Published November 20, 2014
Tony Shaver simply couldn't explain his team's horrendous start against No. 10 Missouri on Sunday.
"It's a good question," the ninth-year coach responded when asked how William & Mary trailed 19-0 to open the game before eventually falling 94-56.
The Tribe missed their first eight shots while committing five fouls and 10 turnovers and didn't score until nearly 12 minutes into the game. They made just five first-half baskets as Missouri took a 44-18 lead.
"We just missed so many easy shots early in the game," Shaver said. "Some of that has to do with their defense and their athleticism. We have to make those plays early in the game."
Forward Tim Rusthoven, who missed his team's first six games with injuries, led the Tribe (2-9) with 14 points. He attributed William & Mary's slow start to a collective case of the jitters.
"We were just kind of nervous getting out there," Rusthoven said. "Everyone was excited to play but once we got rolling, we were able to get good shots."
Marcus Thornton and Matt Rum each added 10 points, and William & Mary was able to recover somewhat in the second half as it scored 20 points in the first 5 minutes, including a 15-4 run that led to a timeout by Missouri coach Frank Haith.
Sixth-man Michael Dixon led the Tigers (11-0) with a career-high 30 points for the team's best start in two decades. That obliterated his previous high of 19 points, set just four games earlier against Northwestern State.
Haith considers Dixon his sixth starter, and the junior guard's average of 26.2 minutes exceeds or is nearly equal to the time spent on the court by senior starters Ricardo Ratliffe and Matt Pressey.
"When he subs in, other teams are subbing in," Haith said. "Mike Dixon's like a starter. So he's playing against other team's subs. I like that matchup."
Kim English added 17 points for Missouri, which last started a season with 11 straight wins under long-time Tigers coach Norm Stewart 20 years ago at the old Hearnes Center.
Ratliffe and Pressey contributed 11 points each as Missouri outscored William & Mary 48-24 in the paint and shot 60 percent for the game. The game-opening run featured a crowd-pleasing dunk by Pressey on an alley-oop pass from his younger brother Phil.
Marcus Denmon, Missouri's leading scorer entering the game with a 20.9 average, was held to seven points on 3-of-11 shooting and went scoreless for most of the first half until converting a reverse layup off a lob pass as he fell to the ground.
That highlight earned the biggest cheer of the day — at least until the game announcer reported that the Kansas City Chiefs upset the previously unbeaten Green Bay Packers, or when senior reserve forward Andrew Jones — who joined the team several weeks ago to help shore up a thin front line missing injured starter Laurence Bowers — scored his first two points of the season with free throws in garbage time.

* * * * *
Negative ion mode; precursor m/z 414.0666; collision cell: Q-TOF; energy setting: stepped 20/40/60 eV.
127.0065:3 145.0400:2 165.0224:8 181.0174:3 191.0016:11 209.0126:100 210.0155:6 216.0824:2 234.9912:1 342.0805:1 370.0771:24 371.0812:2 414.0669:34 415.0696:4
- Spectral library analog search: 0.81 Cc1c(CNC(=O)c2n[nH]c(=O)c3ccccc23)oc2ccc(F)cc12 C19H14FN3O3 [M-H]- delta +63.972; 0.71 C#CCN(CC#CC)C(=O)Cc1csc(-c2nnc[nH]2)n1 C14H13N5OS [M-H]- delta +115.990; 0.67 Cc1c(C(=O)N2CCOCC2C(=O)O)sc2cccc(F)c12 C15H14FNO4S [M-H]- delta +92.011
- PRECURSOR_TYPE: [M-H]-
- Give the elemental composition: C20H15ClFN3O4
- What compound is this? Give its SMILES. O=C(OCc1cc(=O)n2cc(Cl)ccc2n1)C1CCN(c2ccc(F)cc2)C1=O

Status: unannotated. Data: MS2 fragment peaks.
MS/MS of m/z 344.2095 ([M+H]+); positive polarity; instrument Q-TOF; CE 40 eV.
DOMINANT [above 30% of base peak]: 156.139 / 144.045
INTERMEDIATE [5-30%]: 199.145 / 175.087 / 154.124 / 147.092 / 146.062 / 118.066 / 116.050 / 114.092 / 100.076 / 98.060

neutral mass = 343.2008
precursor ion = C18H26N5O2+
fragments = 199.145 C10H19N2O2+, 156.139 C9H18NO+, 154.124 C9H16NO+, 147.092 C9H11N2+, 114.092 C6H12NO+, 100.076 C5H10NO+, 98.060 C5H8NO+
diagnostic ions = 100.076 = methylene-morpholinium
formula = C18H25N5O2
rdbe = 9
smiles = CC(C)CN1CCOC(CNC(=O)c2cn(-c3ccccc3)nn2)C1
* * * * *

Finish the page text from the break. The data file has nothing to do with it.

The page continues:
Missouri entered the game outscoring its opponents by an average of 26.7 points. The Tigers' scoring average of 87.3 was second in the NCAA.
Dixon, who shot 13 of 19 for the game with three 3-pointers, two assists and three steals, credited his teammates for recognizing who had the hot hand. His early scoring flurry was aided by several fast-break layups off turnovers. Aside from Denmon, no other Missouri player took more than six shots.
Haith, is in his first season at Missouri, compared Dixon to sixth-man Jason Terry of the Dallas Mavericks, who helped lead his team to the NBA title last season. Dixon typically enters the game alongside starting point guard Phil Pressey, meaning he can heat up on offense without having to worry about distributing the ball.
"Mike has a chance to relax," Haith said. "He's getting a sweat going before he handles the ball as a point.
"I love everything about him, his tenacity, his toughness," Haith added. "He has a lot of swag. Mike has really bought into the role."
Missouri is one of just seven unbeaten teams in Division I, joining Syracuse, Louisville, Baylor, Marquette, Indiana and Murray State.
After shooting just 22.7 percent in the first half, William & Mary nearly doubled its success rate in the second, shooting 45.2 percent. The Tribe finished the game hitting 19 of 53 shots (35. 8 percent). They converted just 5 of 22 attempts from beyond the arc.
"Even though we gave up (94) points, I thought we competed really hard on the defensive end and showed a glimpse of life there in the second half," Shaver said. "We wanted to play a lot better than we did. Two years ago we won at Maryland; two years ago we won at Wake Forest. We want to get to the point where we can win these games."
Alan Scher Zagier can be reached at http://twitter.com/azagier